We need Pacific Voices on Oceans Science Decade: Dr Vaka’uta
By Pita Ligaiula in Noumea
“We must include Pacific voices if we are genuine in our efforts to integrate culture and heritage as we work towards the UN Oceans Science Decade,” says Dr Cresantia Frances Koya Vaka’uta, USP Director Oceania Centre for Arts, Culture and Pacific Studies.
Dr Vaka’uta said integrating culture, heritage and Pacific voices will be important if they are genuinely interested in sustainability and resilience for a healthy ocean.
“Purposeful integration beyond the tokenistic rhetoric and the symbolic treatment that we are all too familiar with.
“The starting point will be to unpack the western lenses underpinning all UN decade and SDG documents and guiding frameworks. A simple document analysis exercise to test this is to search within a document for key words such as “indigenous”, “local knowledge”, “cultural values” and “heritage” for example and to note the specific context in which these are used,” Dr Vakauta told scientists, policy makers and delegates at the Pacific Community workshop on UN Decade of Ocean Science for Sustainable Development 2021- 2030.
Dr Vaka’uta said translating the Oceans decade into policy and practice will require a review of the language of the decade.
“The Blue Pacific for example is quickly becoming a standard reference with very few questioning the symbolic pacifying effect of using emotive language to frame or rename a blue economy, capitalist agenda. When we unpack the conversation about the Blue Pacific Identity, Blue Economy and Blue Continent, it is very much about economic agendas. The rebranding of Big Ocean States pushes a validation of big voices shifting focus from land based boundaries which relegate us as Small island developing states.
“Many are appeased by “perceived” political will to safeguard and protect, to pursue climate justice and oceans sustainability. But the deeper question we need to as is ‘are we distracted by the symbols we crave?’ Symbols that point to our connectedness to place and space – that emphasise our spirituality and desire for meaning and purpose.If we are not careful, we might be distracted by ideals of sustainability and in this case, Science - distracted to the extractive and exploitative agenda of development and economics.
“Success will be dependent on whether culture, heritage and indigenous peoples and their communities are made reference to ‘directly’ as in explicitly articulated rather than ‘implicit’ or implied in the documents, policies and frameworks,” Dr Vaka’uta explained.
She said the Pacific Education for Sustainable Development (ESD) framework (2006) and its Action Plan (2008) showed that having a guiding regional policy and commitment of Pacific leaders, does not necessarily translate into tangible outcomes.
“In my view, the problem is two-fold: Limited buy-in or investment; and poor or weak attempts to contextualise/localise key concepts and underpinning ideas.
“What this means for the Oceans decade is that there will need to be investment into research that examines indigenous understandings of sustainability, sustainable livelihoods, custodianship, stewardship and of course resilience – not just ecological resilience but a holistic multidisciplinary understanding of resilience.
“We will need to unpack and re-contextualise the very notions of culture and heritage because the UN demarcations of cultural and natural heritage, tangible and intangible heritage, and focusing only on traditional ecological knowledge is problematic,” said Dr Vaka’uta.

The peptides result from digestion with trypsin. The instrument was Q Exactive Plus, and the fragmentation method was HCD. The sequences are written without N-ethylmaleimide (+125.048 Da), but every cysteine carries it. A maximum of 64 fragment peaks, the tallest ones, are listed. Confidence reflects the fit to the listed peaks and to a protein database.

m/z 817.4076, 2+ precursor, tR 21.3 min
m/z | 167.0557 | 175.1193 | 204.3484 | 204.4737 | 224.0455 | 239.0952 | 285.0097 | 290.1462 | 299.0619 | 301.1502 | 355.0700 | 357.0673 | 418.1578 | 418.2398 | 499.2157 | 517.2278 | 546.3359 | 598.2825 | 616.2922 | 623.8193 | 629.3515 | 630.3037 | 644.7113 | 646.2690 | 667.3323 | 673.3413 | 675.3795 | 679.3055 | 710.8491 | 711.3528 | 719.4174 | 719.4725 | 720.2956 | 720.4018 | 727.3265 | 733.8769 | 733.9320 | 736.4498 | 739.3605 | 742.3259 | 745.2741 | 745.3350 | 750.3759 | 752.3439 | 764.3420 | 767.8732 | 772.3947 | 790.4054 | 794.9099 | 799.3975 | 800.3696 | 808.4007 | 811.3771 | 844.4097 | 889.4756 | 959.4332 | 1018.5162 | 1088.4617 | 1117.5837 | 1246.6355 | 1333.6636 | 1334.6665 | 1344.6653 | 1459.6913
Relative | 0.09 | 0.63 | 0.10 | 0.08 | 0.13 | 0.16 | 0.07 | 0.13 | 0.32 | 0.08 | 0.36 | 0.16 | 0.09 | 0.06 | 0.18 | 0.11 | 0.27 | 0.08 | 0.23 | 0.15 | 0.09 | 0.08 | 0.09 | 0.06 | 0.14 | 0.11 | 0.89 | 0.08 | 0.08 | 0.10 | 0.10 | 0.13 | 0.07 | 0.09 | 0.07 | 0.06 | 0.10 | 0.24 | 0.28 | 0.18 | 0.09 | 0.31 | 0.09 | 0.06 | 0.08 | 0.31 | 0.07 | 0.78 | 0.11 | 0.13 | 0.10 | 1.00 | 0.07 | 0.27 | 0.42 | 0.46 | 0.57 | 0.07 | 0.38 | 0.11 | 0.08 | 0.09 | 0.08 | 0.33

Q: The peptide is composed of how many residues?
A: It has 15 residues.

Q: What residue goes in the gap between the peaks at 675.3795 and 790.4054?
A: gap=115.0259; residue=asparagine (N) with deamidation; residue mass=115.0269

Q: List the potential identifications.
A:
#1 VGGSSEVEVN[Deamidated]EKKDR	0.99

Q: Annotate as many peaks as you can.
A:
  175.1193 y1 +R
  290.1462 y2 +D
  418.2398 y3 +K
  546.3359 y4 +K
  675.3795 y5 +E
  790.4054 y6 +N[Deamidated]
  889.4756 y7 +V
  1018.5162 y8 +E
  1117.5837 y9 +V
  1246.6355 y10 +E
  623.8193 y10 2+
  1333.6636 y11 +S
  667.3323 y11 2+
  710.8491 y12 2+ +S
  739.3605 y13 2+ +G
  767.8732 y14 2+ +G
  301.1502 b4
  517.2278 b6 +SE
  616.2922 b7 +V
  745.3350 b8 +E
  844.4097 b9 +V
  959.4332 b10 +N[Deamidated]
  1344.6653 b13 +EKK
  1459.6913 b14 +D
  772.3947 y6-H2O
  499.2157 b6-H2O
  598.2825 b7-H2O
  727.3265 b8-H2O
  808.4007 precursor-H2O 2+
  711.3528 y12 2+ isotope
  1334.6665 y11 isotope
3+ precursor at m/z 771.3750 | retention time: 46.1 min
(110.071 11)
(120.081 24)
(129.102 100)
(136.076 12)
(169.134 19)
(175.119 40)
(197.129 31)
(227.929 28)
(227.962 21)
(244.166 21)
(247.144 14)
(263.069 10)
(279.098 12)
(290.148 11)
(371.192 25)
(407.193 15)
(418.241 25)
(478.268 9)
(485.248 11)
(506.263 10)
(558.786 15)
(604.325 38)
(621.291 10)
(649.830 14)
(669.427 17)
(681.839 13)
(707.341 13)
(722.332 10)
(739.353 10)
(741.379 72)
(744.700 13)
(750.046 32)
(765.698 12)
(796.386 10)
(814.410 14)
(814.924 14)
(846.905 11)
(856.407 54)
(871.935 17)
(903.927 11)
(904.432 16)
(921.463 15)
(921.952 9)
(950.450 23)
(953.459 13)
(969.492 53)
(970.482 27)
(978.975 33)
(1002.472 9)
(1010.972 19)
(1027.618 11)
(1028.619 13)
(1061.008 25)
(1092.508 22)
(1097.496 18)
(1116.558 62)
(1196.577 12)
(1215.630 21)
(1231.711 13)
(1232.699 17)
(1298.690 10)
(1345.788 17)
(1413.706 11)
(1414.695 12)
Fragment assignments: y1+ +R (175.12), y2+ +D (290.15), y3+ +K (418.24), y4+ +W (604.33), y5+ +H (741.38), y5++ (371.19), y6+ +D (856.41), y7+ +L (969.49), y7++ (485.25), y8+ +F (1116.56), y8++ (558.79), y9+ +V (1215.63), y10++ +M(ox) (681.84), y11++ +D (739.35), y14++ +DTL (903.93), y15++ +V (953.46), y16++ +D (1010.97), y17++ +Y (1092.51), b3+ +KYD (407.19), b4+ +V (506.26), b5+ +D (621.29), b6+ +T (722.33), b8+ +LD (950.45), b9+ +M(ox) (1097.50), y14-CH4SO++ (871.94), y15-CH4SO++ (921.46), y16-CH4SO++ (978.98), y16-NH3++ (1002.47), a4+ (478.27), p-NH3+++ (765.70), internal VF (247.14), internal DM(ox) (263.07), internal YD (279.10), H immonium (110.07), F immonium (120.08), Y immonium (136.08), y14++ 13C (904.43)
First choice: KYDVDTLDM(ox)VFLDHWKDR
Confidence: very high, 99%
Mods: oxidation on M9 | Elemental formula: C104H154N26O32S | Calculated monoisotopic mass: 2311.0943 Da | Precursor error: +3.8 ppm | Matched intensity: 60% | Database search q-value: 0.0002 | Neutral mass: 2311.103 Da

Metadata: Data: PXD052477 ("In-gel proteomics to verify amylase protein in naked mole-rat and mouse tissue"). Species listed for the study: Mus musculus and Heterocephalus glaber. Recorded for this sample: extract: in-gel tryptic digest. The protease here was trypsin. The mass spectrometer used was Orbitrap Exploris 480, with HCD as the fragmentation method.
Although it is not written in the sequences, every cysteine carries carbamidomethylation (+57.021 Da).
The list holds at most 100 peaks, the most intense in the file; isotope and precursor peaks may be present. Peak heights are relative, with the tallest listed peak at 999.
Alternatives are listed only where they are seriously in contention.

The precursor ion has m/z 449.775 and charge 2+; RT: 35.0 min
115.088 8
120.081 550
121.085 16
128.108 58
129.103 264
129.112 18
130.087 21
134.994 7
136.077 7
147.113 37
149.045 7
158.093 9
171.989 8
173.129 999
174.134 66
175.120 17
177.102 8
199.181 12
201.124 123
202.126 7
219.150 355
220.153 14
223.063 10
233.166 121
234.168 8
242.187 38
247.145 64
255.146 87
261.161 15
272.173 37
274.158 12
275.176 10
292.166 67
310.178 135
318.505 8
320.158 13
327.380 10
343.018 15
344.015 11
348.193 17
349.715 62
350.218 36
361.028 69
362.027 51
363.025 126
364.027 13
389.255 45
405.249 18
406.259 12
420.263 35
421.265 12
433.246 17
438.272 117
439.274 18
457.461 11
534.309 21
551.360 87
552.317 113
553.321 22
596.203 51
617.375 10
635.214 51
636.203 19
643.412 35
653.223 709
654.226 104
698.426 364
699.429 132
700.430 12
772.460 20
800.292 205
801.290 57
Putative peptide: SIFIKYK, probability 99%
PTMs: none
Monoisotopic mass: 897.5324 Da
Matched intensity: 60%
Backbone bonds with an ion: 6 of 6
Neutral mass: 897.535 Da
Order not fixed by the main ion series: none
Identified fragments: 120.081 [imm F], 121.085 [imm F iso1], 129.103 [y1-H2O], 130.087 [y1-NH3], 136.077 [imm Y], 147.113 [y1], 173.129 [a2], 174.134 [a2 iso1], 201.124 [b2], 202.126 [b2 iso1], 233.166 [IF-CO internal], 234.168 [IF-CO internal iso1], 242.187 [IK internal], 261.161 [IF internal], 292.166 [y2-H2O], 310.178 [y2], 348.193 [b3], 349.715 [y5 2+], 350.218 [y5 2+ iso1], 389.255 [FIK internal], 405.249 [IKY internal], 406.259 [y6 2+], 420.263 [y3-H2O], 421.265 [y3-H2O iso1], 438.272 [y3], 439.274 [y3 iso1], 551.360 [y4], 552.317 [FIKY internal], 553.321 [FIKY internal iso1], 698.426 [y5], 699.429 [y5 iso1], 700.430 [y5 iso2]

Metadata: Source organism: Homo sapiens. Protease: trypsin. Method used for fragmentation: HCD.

She said holistic understandings and practices are lost or watered down when they take this western ‘silo’ approach.
“We need to be very clear when we talk about Ocean Science whether we are only referring to Western Science. Is there a space for Indigenous science for its own value and merit? Will our goals, activities, indicators and instruments and tools reflect and incorporate Pacific values and methodologies? How can we ensure that we do not perpetuate extractive research and development practice of “taking” from indigenous communities and knowledge systems to simply strengthen ‘western models’ of good practice? That is, culture and indigenous knowledge and participation solely for an outside agenda.
“We will need to be mindful of the need for difficult conversations about: meaningful participation,intellectual property rights and copyright for collective cultural knowledge, shared and mutual gains and benefits and protective safeguarding mechanisms and legislature,” Dr Vaka’uta emphasised.
In mapping the 10-year period, Dr Vaka’uta suggested it will also be important to revisit the SPC’s “Regional Culture Strategy” and “Regional Culture and Education Framework” and “PACRef” the new education and development framework.
“If we are genuine in our efforts to integrate culture and heritage, we must acknowledge the need for Pacific voices.
“It is imperative that we take the time to understand these in the context of dominant global paradigms. And, we need to be completely honest with ourselves about the overt and implicit agendas of the decade so that we can explore ways to ensure meaningful engagement in specific activities for the outcomes we want to see,” Dr Vaka’uta said.
Pita Ligaiula’s story has been developed as part of the Pacific Community Workshop on the UN Decade of Ocean Science for Sustainable Development 2021-2030. This was made possible through SPC’s Australian funded Climate and Ocean Support Program in the Pacific (COSPPac). COSPPac works to help translate ocean science that is critical and relevant to the Pacific region to better inform evidence based decision making for our climate and oceans.